When talking about our work in the community knowledge and social change spaces, I often describe CKX as an exercise in field building, so it seems somewhat appropriate for me to use our first #CKX6 to share some of the great resources that have been helpful to us on the journey so far.
But first, what’s a field? and also, what’s field-building?
A field is essentially a community of actors (individuals, institutions or communities) that are working together towards a common goal and using a set of common approaches to achieve that goal. The medical field or economic field are two examples that may jump immediately to mind. Field building is the active coordination of the efforts of those actors and the creation of the conditions for them to be successful.
With those definitions out of the way, on to the #CKX6…
1. The Strong Field Framework
This guide and toolkit from the Irvine Foundation continues to be one of my most-referenced, highlighted and marked-up resources on field building. Proof of that lies in the fact that I’ve not only printed it – double-sided of course – but also dug out my Swingline and actually stapled the printed pages together.
The table below neatly summarizes the five components of a strong field and provides examples of activities and actions needed for each.
The toolkit also offers practical examples of how to go about your field building efforts with two case studies – one at a high-level and a second that outlines a more comprehensive approach.
2. Building to Last: Field building as philanthropic strategy
This report and toolkit from Arabella Advisors takes a similar strategy and approach to the Strong Field Framework, but applies it specifically to the field of philanthropy – and explores why and how a funder would choose to engage in field building instead of funding individual or a portfolio of grants.
It’s a great resource for funders – but I think it’s also quite valuable for a cohort of field-builders who might be looking for insights on how to pitch this type of activity to a range of funding and program partners.
3. How to start a movement
What can a ‘lone nut’ dancing shirtless at a music festival teach you about field building? A lot actually. This TED Talk brilliantly shows you how simple it can be to start a movement – and that it can actually happen in less than three minutes. The biggest take-away from this for me is that leadership is overrated and that followers – especially ‘first followers’ – play a critical role in movement or field building.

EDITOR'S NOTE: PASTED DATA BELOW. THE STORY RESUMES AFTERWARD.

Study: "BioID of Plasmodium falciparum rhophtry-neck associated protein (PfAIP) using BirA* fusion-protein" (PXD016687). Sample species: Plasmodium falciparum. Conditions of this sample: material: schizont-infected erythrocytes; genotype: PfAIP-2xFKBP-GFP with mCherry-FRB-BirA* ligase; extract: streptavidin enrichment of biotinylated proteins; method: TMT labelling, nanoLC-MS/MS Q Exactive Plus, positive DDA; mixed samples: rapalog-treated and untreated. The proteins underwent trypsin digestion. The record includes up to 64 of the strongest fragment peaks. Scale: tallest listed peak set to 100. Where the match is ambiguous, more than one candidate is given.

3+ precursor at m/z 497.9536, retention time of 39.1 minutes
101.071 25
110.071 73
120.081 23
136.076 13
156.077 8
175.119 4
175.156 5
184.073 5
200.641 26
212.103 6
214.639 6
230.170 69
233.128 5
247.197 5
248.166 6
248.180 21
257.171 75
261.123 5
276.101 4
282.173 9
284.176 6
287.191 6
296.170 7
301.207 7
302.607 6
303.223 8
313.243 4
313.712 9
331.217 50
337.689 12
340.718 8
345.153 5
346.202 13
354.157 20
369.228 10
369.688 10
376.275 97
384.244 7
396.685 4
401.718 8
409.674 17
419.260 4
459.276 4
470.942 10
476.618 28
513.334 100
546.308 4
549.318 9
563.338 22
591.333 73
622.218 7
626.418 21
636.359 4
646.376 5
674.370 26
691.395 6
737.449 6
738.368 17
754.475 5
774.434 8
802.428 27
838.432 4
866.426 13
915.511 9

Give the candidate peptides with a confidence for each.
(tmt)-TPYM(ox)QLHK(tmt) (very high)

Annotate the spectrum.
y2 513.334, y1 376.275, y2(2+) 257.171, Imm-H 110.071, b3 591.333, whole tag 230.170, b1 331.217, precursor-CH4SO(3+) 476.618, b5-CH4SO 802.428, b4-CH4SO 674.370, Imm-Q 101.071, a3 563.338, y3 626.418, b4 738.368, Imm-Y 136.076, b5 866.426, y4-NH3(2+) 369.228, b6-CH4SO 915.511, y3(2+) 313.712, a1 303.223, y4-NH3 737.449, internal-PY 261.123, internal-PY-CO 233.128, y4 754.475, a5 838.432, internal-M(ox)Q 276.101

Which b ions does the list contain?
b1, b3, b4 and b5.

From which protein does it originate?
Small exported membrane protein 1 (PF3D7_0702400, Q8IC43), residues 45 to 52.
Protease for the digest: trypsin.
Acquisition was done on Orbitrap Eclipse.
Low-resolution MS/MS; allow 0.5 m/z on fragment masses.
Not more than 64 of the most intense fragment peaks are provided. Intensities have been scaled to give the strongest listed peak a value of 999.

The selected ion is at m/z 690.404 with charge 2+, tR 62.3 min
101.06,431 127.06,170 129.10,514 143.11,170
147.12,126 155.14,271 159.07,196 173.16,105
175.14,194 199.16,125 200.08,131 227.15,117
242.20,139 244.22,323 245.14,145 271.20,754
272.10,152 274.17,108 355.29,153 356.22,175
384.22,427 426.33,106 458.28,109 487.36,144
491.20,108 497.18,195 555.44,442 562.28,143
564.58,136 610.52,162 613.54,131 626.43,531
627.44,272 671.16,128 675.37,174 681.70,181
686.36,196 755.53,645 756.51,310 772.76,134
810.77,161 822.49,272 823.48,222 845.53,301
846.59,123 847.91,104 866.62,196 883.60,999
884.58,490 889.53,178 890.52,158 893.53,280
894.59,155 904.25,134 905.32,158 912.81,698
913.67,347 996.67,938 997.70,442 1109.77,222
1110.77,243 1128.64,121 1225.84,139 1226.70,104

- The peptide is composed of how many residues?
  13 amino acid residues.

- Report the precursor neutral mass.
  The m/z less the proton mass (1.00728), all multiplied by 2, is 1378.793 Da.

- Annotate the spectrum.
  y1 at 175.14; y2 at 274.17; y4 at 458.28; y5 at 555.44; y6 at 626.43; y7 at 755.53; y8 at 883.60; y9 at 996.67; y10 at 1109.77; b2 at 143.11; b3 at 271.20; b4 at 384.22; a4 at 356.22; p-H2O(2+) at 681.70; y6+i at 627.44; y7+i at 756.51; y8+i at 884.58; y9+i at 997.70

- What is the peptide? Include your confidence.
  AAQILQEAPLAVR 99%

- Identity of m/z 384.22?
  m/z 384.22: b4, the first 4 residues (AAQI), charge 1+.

4. Health Nexus Network Mapping
A big part of field building is understanding who the actors (individuals, institutions or communities) are and how they are engaged in and connect to each other and the field that you’re building. That’s where network mapping comes in.
Network mapping is a way of visualizing and interpreting connections between actors in a field. Mapping your network helps you understand the relationships and connections between actors – and the process can help identify strengths, weaknesses, gaps, opportunities, clusters etc. that you can leverage or improve as part of your field-building work.
Health Nexus has developed a suite of network mapping tools and resources that you might find interesting. Originally designed with the health promotion field in mind, they’re easily applicable to any field. If you’re interested in learning more about their network mapping work, you can also reach out to Penny Scott on Twitter.
5. Lucy Bernholz
I could easily have made this entire #CKX6 list up with resources, insights and ideas from Lucy Bernholz. A self-described philanthropy wonk, Lucy gets her kicks exploring how we create, fund, and distribute shared social goods in the digital age – what she calls the future of good. She’s one of the co-authors of Building to Last (#2 above) and has also published a great many other insightful articles, posts and reports, many of which are available on her website.
I haven’t yet had the pleasure of meeting Lucy in person, but would welcome the opportunity to wonk-out with her over coffee sometime with the promise to share what I learn here on the blog.
6. Field of Dreams
It somehow seems fitting to end our first #CKX6 with some literal (read: imaginary) and aspirational field-building. While at first it might seem entirely ridiculous and implausible to build a baseball diamond in a cornfield, as Ray Kinsella (played by Kevin Costner) learns in the 1989 film Field of Dreams, sometimes there’s a kernel of truth to the idea that if you build it, they will come.
So there you have it. Our first #CKX6. I hope that something on the list sparked your interest or got you thinking about how you can go about your own field building efforts. If there’s something you’d like to add to the list, please feel free to comment below!
Interested in curating and sharing your own #CKX6 list? Let us know!